Before I begin sharing my advice, I just want to say to anyone reading this that has been diagnosed with bipolar disorder, or any other mental illness, continue your fight and stay strong. Take it one day at a time.
I’ve written about my experience with being diagnosed with bipolar disorder (which you can read here.) I still to this day remember each every part of my journey to recovery as if it happened yesterday. Now, I’m going to be completely honest and blunt for just a moment. Being diagnosed with a mental illness (or any illness for that matter) is very scary – at least for me it was. But, along with that feeling of being scared comes a sense of relief. It’s a feeling of being able to have a reason and explanation as to why you’re feeling the way you are/have been.
Recovery is one of the hardest things to go through. You’re taking all of the emotions, thoughts, unhealthy habits and are stopping them dead in their tracks. For example, there were days when I had felt so depressed that I wanted to go to the bathroom, grab a razor and self harm. But I knew that if I did, it wouldn’t get me anywhere. So it was all a mind game – trying to talk myself out of the thought of wanting to self harm. I remember times where I would sit on my hands on my bed for hours and cried because I needed to do everything in my power to not self harm.
If you’re feeling overwhelmed reading all of that and are now terrified, I promise it does get better. But, it will get tough before it does get better. But I also promise that it’ll make you a stronger person because of it.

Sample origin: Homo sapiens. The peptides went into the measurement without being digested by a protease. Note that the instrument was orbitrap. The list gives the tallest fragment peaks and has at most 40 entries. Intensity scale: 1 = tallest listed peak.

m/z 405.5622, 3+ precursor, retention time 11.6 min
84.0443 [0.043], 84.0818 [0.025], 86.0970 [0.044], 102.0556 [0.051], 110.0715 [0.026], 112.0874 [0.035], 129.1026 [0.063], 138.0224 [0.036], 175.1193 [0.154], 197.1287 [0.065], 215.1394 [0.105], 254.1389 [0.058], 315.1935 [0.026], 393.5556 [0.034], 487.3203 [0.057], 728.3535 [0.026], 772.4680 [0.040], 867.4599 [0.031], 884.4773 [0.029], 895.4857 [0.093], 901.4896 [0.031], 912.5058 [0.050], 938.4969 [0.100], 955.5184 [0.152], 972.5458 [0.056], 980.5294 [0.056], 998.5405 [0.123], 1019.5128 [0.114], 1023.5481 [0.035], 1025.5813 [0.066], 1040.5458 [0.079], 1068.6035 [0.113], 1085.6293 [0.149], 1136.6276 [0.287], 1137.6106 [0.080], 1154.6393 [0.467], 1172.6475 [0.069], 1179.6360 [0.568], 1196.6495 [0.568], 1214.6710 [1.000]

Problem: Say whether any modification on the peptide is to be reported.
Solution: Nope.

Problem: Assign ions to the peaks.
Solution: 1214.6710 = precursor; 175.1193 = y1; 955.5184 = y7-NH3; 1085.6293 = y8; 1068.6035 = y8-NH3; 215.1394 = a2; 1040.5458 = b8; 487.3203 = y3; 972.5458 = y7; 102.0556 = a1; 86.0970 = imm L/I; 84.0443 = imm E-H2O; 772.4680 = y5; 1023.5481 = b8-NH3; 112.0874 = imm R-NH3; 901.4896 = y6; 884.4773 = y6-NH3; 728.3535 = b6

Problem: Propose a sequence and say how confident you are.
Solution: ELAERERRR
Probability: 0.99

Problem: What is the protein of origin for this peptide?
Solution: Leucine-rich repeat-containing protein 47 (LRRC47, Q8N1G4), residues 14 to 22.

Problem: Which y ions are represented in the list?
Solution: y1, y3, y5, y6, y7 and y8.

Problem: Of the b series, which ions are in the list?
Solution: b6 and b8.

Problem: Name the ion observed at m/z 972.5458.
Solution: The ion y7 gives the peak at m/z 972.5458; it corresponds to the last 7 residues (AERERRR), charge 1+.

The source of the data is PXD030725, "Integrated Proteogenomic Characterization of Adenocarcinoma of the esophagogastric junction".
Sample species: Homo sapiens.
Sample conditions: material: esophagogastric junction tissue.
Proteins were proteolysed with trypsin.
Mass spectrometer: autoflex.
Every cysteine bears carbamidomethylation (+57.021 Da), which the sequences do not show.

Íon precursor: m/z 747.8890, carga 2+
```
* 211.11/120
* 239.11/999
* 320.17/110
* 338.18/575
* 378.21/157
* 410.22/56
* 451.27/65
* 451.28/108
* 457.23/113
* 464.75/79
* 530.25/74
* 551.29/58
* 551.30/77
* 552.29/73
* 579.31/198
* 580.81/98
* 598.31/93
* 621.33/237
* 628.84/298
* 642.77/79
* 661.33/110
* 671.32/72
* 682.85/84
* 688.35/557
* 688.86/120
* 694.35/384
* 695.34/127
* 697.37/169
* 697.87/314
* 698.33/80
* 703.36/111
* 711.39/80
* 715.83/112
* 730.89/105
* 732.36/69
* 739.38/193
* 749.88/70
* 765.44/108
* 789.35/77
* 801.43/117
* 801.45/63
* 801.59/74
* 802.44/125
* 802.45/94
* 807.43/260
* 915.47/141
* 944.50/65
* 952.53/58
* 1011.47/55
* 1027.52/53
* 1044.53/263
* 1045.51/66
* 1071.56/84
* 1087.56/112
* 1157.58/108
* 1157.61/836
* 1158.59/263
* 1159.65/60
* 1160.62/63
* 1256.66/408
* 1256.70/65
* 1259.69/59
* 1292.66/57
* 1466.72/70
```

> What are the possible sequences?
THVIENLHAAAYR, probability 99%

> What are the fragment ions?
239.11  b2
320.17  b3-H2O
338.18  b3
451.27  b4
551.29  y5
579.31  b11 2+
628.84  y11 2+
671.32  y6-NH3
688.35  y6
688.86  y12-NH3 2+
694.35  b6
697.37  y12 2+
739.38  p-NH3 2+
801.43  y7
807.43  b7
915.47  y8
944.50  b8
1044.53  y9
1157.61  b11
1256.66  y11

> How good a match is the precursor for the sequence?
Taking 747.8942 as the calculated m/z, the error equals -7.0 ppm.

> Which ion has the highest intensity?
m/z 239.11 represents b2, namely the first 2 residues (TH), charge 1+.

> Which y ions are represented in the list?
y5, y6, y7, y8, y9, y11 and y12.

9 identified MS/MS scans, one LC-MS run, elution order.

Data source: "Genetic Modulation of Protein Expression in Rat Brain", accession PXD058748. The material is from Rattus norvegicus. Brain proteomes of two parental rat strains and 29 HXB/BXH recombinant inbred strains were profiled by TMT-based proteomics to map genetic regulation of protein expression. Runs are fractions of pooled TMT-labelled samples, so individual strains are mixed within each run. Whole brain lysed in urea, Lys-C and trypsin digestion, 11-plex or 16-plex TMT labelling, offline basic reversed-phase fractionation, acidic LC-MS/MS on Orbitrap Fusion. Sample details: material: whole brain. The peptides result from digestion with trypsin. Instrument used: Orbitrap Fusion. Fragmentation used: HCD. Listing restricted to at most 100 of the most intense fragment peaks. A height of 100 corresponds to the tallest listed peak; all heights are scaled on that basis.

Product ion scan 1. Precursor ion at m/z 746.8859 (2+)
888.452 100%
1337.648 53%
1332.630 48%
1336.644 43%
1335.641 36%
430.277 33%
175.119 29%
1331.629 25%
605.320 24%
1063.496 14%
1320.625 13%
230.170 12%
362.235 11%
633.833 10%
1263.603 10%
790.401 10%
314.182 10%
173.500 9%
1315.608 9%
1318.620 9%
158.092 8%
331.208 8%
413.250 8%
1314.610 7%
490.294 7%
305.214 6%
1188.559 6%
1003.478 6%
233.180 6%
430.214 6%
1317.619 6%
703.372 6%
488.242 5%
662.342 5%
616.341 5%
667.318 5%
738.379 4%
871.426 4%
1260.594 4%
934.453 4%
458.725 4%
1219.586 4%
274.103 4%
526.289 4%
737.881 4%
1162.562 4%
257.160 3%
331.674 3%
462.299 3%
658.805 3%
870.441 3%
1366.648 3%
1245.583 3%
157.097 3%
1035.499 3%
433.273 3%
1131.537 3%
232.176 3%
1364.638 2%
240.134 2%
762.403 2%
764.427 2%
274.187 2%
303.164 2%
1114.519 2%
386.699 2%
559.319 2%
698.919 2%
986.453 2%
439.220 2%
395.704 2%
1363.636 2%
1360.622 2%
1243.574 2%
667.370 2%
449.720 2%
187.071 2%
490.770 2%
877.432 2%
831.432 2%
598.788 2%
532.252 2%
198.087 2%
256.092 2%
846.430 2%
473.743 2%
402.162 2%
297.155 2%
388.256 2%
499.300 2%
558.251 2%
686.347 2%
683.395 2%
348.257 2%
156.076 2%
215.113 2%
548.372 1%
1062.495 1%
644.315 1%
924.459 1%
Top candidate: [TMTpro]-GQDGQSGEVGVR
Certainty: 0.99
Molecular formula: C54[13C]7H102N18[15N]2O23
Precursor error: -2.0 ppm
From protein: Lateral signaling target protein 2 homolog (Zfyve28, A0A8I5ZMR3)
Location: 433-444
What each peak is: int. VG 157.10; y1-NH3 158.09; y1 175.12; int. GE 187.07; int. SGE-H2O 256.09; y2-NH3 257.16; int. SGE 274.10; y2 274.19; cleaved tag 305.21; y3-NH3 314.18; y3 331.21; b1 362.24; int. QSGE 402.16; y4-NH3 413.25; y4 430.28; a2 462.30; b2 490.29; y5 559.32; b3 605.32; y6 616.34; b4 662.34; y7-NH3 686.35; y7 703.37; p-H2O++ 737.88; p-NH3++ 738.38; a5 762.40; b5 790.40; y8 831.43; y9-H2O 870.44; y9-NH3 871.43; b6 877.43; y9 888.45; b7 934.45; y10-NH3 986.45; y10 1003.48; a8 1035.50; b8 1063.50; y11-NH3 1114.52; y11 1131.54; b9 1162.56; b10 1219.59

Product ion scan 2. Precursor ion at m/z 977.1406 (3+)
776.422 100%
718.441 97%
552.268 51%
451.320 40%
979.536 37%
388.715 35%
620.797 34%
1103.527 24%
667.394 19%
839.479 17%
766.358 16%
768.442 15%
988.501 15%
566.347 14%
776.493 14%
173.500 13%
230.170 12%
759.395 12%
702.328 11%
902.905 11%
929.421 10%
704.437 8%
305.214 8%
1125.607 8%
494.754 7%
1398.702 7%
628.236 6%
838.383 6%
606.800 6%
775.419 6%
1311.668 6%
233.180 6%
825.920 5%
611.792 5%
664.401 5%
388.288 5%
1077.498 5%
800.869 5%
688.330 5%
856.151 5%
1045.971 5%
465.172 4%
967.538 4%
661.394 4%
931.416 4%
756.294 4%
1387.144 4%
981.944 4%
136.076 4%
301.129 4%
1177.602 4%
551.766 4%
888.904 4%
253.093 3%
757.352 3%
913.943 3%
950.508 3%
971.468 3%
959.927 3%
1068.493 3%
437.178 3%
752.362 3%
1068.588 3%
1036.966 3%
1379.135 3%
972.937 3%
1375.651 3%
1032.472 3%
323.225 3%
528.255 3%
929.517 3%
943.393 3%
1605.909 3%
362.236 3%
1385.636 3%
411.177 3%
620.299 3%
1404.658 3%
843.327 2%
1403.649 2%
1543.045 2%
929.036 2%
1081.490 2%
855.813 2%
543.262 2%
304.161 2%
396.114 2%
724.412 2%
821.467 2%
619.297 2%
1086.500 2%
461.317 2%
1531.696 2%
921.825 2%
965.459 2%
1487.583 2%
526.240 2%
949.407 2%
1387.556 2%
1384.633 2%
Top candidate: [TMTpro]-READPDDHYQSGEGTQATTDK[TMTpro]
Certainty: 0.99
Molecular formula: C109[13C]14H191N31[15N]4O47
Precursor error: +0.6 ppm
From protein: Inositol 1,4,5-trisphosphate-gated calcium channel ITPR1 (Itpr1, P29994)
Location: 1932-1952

Now during my recovery, I had a number of outlets and resources at my expense. The key is to find what ones work best for you. Here are a few that worked for me:
- Talking to a professional (ie a counsellor or therapist)
- Making a playlist of songs you like or can relate to (I listen to a lot of Demi Lovato)
- Pick someone that inspires you and write down inspirational quotes from them or carry a picture of them around with you.
When I was diagnosed with bipolar disorder, I wish that someone would’ve told me that I am fully capable of living a happy life. For me, the hardest part was envisioing a future where I was happy, successful, loving myself and being able to fulfill all the dreams and goals that I set for myself. Because in the beginning, the light at the end of the tunnel seems to be just a speck off in the distance … meanwhile it’s a lot closer than you’d think. But more importantly, it’s there and it isn’t going anywhere any time soon. So take all the time that you need to get to where you need to be. Because trust me, if you would’ve told me back when I first was experiencing symptoms of bipolar that I would be this happy, full of energy, love, and life, I would have never believed you.
Always remember you are not on this journey alone. If you feel like you’ve got no one there for you, I will be.
Alex Newton is a nursing student and mental health advocate. She grew up in a small town and plans on moving to London, England one day and open up her own health practice. She has a cat named Maya who she adopted whilst going through some difficulties. She’s a daughter, sister, and warrior who enjoys a nice cuppa tea.